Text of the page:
The Risks and Rewards of AI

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In these increasingly automated times “AI” seems to be the word, or rather the letters on everyone’s lips. Not least for the members of The Risks and Rewards of AI panel that took place at AWE this Monday. Speaking to Lianna Brinded of Quartz, Tabitha Goldstaub (CognitionX), Vince Lynch (CEO IV.AI) and Russ Shaw (Tech London Advocates) tackled a controversial topic that raises as any questions as it does answers.

For many, artificial intelligence represents the opportunity to be free of the inconvenient drudgeries of everyday life – a chance to automate the tasks we like the least and free up more time to do the things we love. Others see automation as a potential threat to work (25 million jobs will be replaced by automation within the next decade), privacy and security. Love it or loathe it, AI is already a part of our everyday lives and is set to become an even bigger one.

“Close to $2 billion dollars has been invested behind AI [and] machine learning startup businesses in the broader London tech ecosystem and I think we’re seeing some really interesting companies emerge.”

Quoting figures from a recent Atomica report, Russ Shaw kicked off the debate on a positive note and listed out just some of the ways AI has already transformed London life for the better.

“Close to $2 billion dollars has been invested behind AI [and] machine learning startup businesses in the broader London tech ecosystem and I think we’re seeing some really interesting companies emerge.”

One such company he was keen to mention was DeepMind whose DeepMind Health Initiative aims to apply aspects of AI to healthcare and bridge the gap between testing patients and treating them. Intelligent tutoring systems that promote lifelong learning and travel bots deployed by TfL were two ways that Shaw envisioned AI changing the worlds of education and transport respectively.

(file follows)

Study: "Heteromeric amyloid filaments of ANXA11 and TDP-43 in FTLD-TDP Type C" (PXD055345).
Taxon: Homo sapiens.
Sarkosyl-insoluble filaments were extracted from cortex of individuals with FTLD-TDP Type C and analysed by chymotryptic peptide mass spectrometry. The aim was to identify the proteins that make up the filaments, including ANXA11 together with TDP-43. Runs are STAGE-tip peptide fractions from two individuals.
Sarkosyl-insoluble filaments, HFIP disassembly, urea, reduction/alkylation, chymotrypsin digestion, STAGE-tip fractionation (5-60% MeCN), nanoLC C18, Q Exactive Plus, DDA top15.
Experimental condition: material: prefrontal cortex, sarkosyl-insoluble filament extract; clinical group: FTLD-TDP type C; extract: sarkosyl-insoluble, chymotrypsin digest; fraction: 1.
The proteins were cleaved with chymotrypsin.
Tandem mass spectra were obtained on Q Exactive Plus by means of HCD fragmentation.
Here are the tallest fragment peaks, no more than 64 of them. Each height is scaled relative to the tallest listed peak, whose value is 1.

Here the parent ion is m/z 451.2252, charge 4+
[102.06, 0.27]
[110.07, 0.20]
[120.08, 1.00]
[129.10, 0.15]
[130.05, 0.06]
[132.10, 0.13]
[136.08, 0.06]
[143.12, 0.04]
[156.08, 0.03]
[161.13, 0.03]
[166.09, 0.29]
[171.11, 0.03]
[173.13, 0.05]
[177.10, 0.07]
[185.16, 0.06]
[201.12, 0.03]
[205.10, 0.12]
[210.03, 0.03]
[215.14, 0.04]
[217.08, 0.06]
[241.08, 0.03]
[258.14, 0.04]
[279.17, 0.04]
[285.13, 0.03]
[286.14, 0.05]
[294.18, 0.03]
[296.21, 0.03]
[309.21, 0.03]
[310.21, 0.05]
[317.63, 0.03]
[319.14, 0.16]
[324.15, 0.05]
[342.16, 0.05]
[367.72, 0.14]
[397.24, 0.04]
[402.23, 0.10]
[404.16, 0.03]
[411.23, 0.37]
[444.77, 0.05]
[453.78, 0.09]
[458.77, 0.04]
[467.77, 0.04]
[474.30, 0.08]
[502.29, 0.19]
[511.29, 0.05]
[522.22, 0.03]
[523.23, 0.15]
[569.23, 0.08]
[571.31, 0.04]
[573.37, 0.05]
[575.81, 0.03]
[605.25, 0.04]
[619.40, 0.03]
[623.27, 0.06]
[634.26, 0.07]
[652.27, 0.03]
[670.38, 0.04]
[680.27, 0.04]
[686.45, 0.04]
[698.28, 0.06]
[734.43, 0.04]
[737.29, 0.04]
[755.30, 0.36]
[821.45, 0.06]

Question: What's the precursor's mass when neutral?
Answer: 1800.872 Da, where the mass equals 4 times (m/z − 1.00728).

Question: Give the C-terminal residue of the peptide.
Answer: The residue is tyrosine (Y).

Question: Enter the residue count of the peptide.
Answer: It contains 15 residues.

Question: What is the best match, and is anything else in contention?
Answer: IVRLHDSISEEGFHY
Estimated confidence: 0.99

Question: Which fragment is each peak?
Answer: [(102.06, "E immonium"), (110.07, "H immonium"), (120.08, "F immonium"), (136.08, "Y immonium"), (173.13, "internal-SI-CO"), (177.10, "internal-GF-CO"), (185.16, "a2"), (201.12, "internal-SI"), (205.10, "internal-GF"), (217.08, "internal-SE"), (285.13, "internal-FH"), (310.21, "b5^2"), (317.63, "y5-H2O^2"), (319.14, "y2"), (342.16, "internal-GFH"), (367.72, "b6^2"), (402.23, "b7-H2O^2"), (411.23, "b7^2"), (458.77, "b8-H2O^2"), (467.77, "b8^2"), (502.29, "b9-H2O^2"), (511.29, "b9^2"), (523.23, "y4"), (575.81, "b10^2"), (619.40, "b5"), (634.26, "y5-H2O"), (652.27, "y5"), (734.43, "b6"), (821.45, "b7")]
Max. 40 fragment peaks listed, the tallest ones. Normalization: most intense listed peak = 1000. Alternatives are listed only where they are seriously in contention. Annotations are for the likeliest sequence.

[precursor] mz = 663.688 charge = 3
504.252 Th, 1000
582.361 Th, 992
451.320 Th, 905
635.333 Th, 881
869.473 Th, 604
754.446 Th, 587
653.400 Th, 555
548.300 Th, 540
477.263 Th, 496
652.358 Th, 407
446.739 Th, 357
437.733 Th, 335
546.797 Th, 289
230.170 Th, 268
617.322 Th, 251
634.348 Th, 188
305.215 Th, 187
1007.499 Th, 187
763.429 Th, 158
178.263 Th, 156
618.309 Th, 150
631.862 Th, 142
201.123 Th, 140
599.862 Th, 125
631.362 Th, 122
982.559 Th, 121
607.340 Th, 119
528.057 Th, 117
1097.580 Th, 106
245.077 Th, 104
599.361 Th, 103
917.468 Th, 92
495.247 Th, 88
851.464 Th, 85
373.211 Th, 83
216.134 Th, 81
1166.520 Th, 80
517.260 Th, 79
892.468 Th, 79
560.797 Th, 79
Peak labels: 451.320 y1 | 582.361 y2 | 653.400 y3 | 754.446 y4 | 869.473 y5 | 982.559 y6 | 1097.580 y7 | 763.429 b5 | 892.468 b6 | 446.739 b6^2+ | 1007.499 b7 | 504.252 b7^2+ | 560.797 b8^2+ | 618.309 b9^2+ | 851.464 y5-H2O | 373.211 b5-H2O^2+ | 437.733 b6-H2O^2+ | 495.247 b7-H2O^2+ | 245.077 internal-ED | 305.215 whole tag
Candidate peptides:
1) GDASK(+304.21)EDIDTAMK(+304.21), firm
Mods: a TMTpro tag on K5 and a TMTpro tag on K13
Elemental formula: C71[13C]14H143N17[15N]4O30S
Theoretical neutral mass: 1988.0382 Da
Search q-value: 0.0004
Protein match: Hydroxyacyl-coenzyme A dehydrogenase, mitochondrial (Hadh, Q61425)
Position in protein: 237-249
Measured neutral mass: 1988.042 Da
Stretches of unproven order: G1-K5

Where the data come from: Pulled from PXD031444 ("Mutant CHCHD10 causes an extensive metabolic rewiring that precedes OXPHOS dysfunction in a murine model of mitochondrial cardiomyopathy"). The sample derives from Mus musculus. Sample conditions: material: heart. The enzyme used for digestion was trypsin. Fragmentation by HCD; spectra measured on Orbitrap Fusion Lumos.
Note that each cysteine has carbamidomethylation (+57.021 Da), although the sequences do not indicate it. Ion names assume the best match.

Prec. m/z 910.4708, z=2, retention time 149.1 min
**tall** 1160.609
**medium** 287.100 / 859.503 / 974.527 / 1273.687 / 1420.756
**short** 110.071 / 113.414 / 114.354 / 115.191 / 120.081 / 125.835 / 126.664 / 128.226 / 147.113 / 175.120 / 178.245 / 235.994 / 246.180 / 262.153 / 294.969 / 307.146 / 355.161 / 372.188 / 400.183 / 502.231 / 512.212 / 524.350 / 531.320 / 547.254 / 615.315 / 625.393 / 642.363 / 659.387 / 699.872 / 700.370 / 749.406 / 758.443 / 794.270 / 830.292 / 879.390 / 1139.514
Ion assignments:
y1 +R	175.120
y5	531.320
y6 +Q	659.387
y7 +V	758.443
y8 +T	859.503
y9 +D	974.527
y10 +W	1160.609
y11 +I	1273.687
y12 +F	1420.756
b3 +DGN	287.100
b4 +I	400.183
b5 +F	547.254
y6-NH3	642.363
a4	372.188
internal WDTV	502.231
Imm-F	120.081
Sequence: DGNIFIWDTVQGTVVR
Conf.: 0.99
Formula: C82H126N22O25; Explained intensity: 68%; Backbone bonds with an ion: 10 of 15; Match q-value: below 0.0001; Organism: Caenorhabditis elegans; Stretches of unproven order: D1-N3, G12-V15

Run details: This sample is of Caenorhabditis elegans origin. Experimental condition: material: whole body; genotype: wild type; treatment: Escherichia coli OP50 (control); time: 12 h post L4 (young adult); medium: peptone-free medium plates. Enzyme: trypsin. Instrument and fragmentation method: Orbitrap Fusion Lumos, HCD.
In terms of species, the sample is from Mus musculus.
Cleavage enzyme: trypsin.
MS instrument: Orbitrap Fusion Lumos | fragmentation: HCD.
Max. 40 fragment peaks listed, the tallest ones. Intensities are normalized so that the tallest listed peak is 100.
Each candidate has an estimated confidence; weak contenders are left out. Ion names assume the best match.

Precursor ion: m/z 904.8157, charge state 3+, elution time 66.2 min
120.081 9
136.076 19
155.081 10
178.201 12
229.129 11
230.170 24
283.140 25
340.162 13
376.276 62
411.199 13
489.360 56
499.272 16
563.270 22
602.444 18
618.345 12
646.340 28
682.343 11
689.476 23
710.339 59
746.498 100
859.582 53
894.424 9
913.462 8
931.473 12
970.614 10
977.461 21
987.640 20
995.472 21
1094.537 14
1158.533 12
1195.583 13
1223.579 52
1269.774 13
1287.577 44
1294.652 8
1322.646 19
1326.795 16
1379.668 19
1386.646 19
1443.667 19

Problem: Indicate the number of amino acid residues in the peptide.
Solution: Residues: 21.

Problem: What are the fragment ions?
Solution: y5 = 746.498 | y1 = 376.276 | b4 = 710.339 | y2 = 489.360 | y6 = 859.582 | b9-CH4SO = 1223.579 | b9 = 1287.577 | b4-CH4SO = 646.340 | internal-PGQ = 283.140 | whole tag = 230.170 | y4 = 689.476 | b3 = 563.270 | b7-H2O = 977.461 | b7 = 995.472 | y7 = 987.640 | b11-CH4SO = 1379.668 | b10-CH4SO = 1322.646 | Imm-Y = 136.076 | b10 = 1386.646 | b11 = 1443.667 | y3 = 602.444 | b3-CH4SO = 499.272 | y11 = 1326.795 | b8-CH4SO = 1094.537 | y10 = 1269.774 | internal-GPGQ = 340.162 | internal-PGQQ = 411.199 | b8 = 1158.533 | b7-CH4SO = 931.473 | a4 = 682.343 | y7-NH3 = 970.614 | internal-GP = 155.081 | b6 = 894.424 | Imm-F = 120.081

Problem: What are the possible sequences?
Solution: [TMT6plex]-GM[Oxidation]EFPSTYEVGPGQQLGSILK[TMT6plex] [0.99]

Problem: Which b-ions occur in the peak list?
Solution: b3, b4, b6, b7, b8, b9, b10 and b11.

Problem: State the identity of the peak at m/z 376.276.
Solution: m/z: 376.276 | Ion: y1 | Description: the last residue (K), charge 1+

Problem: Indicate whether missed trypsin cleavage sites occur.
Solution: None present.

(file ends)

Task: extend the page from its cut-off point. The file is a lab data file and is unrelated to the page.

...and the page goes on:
Approaching from a similarly utopic angle, Tabitha Goldstaub says that AI could provide “an increased sense of productivity and efficiency. [Artificial intelligence] hopefully allows humans to do the things that humans are best at and machines to do the things machines are best at.”

Goldstaub went on to highlight two ways in which AI was already starting to affect all industries. In what Tabitha calls the “back offices” of businesses, departments like finance, HR and accounting are increasingly leaning on machine learning to augment their output. The core services that businesses deliver are also moving towards automation, either in the way they communicate with customers or go about more industrial fare like algorithmic trading.

“It’s a little bit of a burning platform for a lot of businesses. The opportunity is there […] if they can get their data in order, [businesses are] able to make massive, massive changes. The exciting thing that I’ve started to see is that these companies can actually use technology to reduce their costs, increase their profits and make customers happy.”

Following on from Tabitha’s points, Vince Lynch extolled the virtues of machine learning and AI’s inherent scalability. According to Lynch, when businesses find a model that works they’re then able to point it the right direction and achieve all kinds of goals. We’ve seen this with huge brands like Netflix and Spotify and their recommendation engines. Many large enterprises are following the streaming services leads and finding ways to automate the interactions they have with customers. Lynch points out that AI means marketers are able “make more sense of who they’re speaking to and speak to them in a way that’s more efficient and more one-to-one than one-to-many.”

Though roundly positive about the emergence of automisation, the panelists concede that It’s not all wine and roses on the bleeding edge of artificial intelligence. Things can get a bit creepy.

Services that automate responses to boring emails based on your previous messages. Algorithms that track positive and negative online chatter around upcoming films, adding or removing trailer scenes accordingly. Artificial intelligence platforms that trace and read the emotions on a human face as they watch videos. All things that have great implications for advertisers, but that also raise pertinent questions around privacy. Especially when things like the Cambridge Analytica scandal and Facebook data breaches are becoming more regular.

“It’s becoming part of everyday language to feel like we’re not 100% sure or happy with Facebook having all of this data on us,” admits Tabitha Goldstaub. Consumers are growing increasingly suspicious of the very same technology that’s supposed to make all our lives easier. This sentiment will only deepen as artificial intelligence becomes more embedded in our basic infrastructure.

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